flickr | nicole abalde

flickr | nicole abalde

There are lots of things in your life that you can outsource without compromising their primary benefits. Cooking is not one of those things. It's impossible to attain lasting health and fitness results while you outsource the task of cooking to the restaurants and fast food chains around you. I've worked with many people who were willing to work their ass off in the gym but their unwillingness to embrace cooking ultimately undermined much of their hard work. Your ability to reach health, fitness and body composition goals is absolutely connected to how much accountability and ownership you take in preparing your food. 

RELATED: Performance Recipe - Crock-Pot Bacon & Greens Soup

If you're not really into cooking, you're not alone but my hope is that something on this list will spark a passion for cooking because your health and performance depend on it:

  1. Get a crock-pot: Gather the ingredients, chop them up, toss them in, push start and check back in a few hours for a mouthwatering meal. Crock-pot cooking is so easy that I guarantee you will be kicking yourself for not having one years ago. Plus, cooking ingredients at low heats for long cooking times is often healthier than exposing foods to high heats that tend to damage healthy nutrients. 
  2. Consider it part of your workout: Nobody feels good about skipping sets and reps at the gym because you know that doing so is only cheating yourself. If you begin to consider cooking and preparing food as another exercise directly linked to your workout/training program, you'll be less likely to skip it.      
  3. Plan for leftovers: When you're first getting into cooking, it can be overwhelming to think about preparing 3 meals per day, day after day! The solution is easy - make enough for leftovers. If one meal prep session yields enough for 2 dinners and a lunch, then you're already ahead of the game and your cooking momentum starts to build.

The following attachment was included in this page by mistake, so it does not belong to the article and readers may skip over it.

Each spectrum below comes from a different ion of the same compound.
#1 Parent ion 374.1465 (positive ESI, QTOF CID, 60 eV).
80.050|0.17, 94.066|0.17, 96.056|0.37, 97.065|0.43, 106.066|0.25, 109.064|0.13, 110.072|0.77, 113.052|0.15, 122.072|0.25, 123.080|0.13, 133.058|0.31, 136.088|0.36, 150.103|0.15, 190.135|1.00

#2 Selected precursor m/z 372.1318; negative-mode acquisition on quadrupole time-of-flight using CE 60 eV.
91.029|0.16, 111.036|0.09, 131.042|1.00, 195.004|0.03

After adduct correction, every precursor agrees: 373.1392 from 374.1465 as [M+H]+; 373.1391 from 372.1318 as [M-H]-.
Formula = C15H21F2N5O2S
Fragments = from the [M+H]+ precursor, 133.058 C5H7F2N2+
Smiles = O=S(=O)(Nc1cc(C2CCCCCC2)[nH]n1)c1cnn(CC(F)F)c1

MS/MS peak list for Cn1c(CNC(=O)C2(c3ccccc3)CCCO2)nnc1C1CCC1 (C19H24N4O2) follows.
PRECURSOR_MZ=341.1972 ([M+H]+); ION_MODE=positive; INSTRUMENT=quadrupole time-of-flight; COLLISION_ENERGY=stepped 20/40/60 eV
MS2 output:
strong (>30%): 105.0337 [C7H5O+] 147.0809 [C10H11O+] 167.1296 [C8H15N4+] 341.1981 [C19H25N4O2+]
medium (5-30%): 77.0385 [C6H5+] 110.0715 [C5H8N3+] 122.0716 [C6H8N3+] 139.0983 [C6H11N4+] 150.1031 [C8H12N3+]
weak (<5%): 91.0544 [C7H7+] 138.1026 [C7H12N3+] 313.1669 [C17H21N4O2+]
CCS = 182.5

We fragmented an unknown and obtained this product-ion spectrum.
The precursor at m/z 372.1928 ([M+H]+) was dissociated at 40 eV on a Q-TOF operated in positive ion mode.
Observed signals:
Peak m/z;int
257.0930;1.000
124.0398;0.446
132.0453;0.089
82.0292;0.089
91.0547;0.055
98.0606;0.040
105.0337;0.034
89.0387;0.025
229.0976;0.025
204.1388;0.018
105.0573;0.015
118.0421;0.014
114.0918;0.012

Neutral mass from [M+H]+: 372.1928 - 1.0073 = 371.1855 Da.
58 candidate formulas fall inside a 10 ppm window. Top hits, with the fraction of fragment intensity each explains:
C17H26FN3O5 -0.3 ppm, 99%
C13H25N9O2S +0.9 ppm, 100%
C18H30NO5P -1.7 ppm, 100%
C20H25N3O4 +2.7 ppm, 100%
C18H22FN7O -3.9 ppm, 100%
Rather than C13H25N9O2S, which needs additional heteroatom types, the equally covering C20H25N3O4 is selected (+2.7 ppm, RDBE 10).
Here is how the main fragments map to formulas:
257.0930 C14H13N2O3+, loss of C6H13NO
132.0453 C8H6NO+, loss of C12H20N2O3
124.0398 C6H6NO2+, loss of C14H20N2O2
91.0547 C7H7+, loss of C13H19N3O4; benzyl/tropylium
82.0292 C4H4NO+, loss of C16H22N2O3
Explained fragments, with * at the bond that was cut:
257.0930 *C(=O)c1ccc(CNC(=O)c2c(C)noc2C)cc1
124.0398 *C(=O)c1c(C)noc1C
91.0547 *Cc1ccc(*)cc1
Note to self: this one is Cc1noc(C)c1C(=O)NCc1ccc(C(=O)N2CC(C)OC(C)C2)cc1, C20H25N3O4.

4. Pick recipes base on how tasty they sound: Choosing recipes that sound tasty and delicious is more important than choosing recipes that sound healthy and nutritious. Now you're saying "yeah but TD, I thought the whole point of cooking was to eat more healthy and nutritious food?" Not exactly - cooking is about turning food into something that you look forward to, you enjoy eating, makes you feel full/satisfied and makes you feel good over time. If you aim for those things when you cook, while using quality ingredients and healthy preparation methods, then you will end up with more nourishing food. When you create something that you truly enjoy, you are much more likely to want to do it again and again.
  5. Have fun with no rules: Learning a new skill can be frustrating if there are tons of rules to follow but cooking is wide open! You can totally create culinary masterpieces by trying things that sound good to you and "coloring outside the lines." A recipe can be a nice place to start as you begin to explore cooking but when you realize that a recipe is just a starting point, the fun begins.
  6. Let the games begin: Anything becomes more exciting and appealing when you "gamify" it - this includes cooking. We've all had that frustrating moment when dinner time is coming up quickly and you don't have anything on the menu. Rather than surrender to ordering takeout or delivery, there's another solution: challenge yourself to what I call a "pantry and fridge raid." Here's how it works: raid your pantry/fridge for whatever you can come up with and find a way to turn those ingredients into an awesome meal. I'm telling you right now - if you can pull it off, your cooking confidence will go through the roof! 

RELATED: Performance Recipe - 30 Second Balsamic Vinaigrette

RELATED: Performance Recipe - Crock-Pot Beef Short Rib Tacos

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Tim DiFrancesco, PT, DPT, ATC, CSCS spent 6 seasons as the Head Strength & Conditioning Coach of the Los Angeles Lakers and is the founder of TD Athletes Edge.  He is nationally renowned for his evidence-based and scientific approach to fitness, training, nutrition, and recovery for athletes and fitness enthusiasts.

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